PG&E tells Northern California customers it may shut off power again as the state faces fire threat

Firefighters work to keep flames from the River fire from destroying a home near Lakeport, Calif., on July 31.
Firefighters work to keep flames from the River fire from destroying a home near Lakeport, Calif., on July 31.
(Marcus Yam / Los Angeles Times)

Pacific Gas & Electric notified thousands of customers that it may shut off power across Northern California in preparation for extreme fire danger.

Dry vegetation, low humidity levels and strong Santa Ana winds have prompted fire warnings across the state, indicating that any fires that start are likely to spread rapidly, the National Weather Service said Wednesday.

In the North and East Bay hills, gusts are expected to reach up to 60 mph with sustained winds of 15 to 30 mph and low humidity levels, even overnight, the weather service said.

As a result, PG&E announced it may turn off power starting Thursday to Butte, Lake, Napa, Nevada, Placer, Plumas, Sierra, Sonoma and Yuba counties. The utility sent automated voice messages, texts and emails to 70,000 customers.


“We know how much our customers rely on electric service and the impacts these events can have on our customers, their families and communities,” Pat Hogan, senior vice president of Electric Operations for PG&E, said in a statement. “We will only consider temporarily turning off power in the interest of safety and as a last resort during extreme weather conditions to reduce the risk of wildfire.”

It would be the second time in less than a month the utility has taken a proactive approach in preventing fires by shutting off its power lines. In mid-October, PG&E notified 97,000 customers that it could turn off their power. The utility eventually shut off power to about 60,000 customers, according to spokeswoman Jennifer Robison, who added that the utility can’t predict when shutoffs are ordered.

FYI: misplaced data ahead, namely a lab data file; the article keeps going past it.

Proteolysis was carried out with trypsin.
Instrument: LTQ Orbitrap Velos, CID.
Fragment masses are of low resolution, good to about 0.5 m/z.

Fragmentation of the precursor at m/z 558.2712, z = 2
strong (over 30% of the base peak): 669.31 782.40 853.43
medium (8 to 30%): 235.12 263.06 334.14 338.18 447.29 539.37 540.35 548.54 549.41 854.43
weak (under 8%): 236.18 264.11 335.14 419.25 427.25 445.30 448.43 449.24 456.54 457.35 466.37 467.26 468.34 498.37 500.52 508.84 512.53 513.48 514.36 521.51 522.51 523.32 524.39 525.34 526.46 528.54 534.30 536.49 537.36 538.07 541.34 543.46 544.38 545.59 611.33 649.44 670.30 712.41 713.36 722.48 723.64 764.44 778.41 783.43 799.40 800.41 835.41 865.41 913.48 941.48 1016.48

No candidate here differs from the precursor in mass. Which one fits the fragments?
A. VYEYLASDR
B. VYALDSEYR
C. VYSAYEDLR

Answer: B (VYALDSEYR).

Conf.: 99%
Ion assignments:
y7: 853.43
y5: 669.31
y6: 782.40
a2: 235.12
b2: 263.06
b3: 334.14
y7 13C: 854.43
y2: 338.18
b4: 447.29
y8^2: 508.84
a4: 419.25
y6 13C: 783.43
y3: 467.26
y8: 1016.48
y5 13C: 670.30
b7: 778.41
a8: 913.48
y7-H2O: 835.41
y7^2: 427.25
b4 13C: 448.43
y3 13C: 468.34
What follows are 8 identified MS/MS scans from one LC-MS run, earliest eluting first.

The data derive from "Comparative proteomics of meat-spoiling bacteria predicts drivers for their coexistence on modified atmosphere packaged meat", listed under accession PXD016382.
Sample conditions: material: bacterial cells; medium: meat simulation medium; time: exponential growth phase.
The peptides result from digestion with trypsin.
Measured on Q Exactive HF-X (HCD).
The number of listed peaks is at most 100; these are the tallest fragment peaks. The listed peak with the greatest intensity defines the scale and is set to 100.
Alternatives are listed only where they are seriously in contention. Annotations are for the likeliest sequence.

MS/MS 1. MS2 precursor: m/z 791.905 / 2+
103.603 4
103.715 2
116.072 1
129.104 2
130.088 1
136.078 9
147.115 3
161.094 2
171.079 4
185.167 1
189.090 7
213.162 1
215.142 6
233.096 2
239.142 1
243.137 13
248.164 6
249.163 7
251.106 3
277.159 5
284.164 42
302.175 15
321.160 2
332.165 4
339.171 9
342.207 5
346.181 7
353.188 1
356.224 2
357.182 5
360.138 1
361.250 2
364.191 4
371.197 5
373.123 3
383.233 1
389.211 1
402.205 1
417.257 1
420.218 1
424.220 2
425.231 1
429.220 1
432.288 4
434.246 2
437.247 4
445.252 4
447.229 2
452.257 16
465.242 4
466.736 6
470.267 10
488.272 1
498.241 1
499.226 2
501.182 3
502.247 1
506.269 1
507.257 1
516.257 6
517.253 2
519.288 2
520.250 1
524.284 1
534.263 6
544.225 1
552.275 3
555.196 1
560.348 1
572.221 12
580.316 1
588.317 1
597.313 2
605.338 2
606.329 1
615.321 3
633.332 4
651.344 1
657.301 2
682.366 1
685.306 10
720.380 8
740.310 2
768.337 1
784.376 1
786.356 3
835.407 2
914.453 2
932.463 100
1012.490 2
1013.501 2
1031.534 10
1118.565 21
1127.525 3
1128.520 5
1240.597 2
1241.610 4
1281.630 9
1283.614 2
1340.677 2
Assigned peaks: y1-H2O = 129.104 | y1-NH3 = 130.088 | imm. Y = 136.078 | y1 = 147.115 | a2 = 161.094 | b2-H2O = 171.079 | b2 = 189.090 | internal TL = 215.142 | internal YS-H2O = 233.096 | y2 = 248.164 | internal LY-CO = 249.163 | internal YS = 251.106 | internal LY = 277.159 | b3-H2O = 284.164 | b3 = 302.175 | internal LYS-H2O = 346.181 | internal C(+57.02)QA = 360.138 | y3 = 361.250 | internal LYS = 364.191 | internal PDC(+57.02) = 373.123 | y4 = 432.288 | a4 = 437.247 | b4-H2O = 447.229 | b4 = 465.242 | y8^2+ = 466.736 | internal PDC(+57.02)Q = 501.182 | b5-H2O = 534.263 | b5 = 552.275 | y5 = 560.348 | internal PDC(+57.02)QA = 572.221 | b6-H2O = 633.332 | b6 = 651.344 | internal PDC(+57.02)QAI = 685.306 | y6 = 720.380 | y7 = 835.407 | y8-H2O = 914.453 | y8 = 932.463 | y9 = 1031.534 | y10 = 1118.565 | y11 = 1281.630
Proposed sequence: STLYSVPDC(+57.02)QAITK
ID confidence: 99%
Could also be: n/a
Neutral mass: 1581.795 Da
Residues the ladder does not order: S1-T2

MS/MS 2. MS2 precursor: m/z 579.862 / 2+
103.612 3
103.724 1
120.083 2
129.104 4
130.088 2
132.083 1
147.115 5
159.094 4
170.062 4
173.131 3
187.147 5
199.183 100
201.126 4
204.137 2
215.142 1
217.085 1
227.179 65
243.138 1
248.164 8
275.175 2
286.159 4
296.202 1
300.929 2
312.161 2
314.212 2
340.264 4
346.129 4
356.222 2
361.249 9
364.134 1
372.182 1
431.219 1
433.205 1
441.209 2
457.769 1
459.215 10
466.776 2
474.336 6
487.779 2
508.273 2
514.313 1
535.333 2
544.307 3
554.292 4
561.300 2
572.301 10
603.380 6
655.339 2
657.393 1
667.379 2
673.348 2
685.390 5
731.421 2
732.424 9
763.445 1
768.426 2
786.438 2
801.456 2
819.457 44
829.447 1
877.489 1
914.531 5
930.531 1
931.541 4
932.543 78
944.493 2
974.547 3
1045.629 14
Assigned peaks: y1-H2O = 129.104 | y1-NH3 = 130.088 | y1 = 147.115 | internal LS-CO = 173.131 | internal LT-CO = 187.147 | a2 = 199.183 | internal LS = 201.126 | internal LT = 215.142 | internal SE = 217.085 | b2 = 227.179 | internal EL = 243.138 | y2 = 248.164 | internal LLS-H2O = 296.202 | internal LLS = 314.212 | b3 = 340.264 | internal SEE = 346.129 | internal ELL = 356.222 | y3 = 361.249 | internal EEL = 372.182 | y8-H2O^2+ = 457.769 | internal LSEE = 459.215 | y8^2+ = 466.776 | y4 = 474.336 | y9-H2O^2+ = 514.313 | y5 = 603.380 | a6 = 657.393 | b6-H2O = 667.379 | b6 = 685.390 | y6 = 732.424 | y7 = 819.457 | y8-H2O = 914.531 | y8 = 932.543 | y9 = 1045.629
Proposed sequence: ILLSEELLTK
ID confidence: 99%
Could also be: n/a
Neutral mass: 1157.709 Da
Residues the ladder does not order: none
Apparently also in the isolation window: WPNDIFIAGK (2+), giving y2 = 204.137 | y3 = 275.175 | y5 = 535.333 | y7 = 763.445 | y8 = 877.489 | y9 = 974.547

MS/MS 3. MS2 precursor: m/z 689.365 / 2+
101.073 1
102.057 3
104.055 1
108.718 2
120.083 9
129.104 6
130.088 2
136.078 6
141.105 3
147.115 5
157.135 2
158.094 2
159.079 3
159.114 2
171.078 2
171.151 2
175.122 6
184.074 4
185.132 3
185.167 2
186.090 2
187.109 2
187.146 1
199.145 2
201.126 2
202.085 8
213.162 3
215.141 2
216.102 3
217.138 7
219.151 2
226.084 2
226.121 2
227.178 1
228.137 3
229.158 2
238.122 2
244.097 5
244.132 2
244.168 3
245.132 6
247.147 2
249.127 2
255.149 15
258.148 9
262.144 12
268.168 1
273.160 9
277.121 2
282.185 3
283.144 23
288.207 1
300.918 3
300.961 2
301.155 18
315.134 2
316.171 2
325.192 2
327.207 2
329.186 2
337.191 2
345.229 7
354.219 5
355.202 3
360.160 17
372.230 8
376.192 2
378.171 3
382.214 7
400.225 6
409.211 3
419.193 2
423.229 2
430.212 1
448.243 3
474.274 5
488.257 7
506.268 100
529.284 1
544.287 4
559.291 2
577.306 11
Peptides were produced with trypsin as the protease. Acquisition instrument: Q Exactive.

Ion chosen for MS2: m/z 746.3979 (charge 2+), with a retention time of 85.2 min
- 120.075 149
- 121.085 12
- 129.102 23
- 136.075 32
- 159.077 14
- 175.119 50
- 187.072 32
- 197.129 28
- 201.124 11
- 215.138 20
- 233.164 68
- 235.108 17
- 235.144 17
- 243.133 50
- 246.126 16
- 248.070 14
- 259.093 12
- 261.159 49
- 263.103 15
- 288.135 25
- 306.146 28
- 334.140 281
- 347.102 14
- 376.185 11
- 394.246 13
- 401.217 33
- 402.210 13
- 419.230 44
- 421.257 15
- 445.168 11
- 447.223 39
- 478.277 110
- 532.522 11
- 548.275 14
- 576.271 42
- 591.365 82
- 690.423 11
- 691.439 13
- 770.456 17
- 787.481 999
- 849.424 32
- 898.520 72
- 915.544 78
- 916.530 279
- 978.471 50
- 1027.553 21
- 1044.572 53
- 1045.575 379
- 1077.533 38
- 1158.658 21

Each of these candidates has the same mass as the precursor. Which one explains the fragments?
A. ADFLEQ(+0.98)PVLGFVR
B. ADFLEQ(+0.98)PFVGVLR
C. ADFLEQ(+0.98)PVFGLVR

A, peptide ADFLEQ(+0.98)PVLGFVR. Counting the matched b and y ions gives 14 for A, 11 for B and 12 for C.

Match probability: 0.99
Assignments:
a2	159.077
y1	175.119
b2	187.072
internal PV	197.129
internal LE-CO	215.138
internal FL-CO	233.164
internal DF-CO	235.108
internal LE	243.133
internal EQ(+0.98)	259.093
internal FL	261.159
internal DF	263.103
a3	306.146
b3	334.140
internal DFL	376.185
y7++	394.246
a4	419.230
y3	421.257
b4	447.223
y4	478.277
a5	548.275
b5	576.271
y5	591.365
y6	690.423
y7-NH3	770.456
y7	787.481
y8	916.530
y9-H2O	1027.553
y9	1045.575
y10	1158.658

(National Weather Service)

“We’re continually looking at weather forecasts throughout the afternoon and early evening,” Robison said. “We’re going to be looking at wind speeds, humidity levels and how low they get. We have people on the ground who can tell us how things look out there.”


In Napa, Lake and Sonoma counties, an electrical shutoff would be the second in just over three weeks.

The move is part of a strategy by utilities across California to reduce the risk of wildfires sparked by utility lines that break during extreme winds. Many of California’s most destructive fires — including several that raced through wine country last year — were attributed to power lines.

In late October, Southern California Edison admitted its equipment likely sparked at least one starting point of the Thomas fire that roared through Ventura and Santa Barbara counties in late 2017. Two deaths are attributed to that blaze, the second largest in California history with 281,893 acres burned.

Weather experts in Southern California were monitoring conditions Wednesday morning and upgraded a fire watch to a red flag fire warning. Strong Santa Ana winds in Los Angeles and Ventura counties will begin Thursday morning and peak in the evening, with gusts reaching up to 50 mph in the valleys and coasts and 70 mph in the mountains. Those regions will be extremely dry with poor overnight recovery, the National Weather Service said.


Fire weather also is threatening San Diego and Orange counties, with winds of up to 60 mph affecting areas near the Cajon Pass, western parts of the Inland Empire and across the foothills of San Diego County, meteorologist Dan Gregoria said.

“If we get any fire starts, they would be prone to be fast-moving and dangerous,” Gregoria said.

Winds in most areas where a fire warning is in effect will diminish Friday evening, but gusts are expected to return early next week with continued dry conditions, the weather service predicted.


Twitter: @r_valejandra


11:15 a.m.: This article was updated with fire watch details across Southern California and a comment from Pacific Gas & Electric.

This article was originally published at 10 a.m.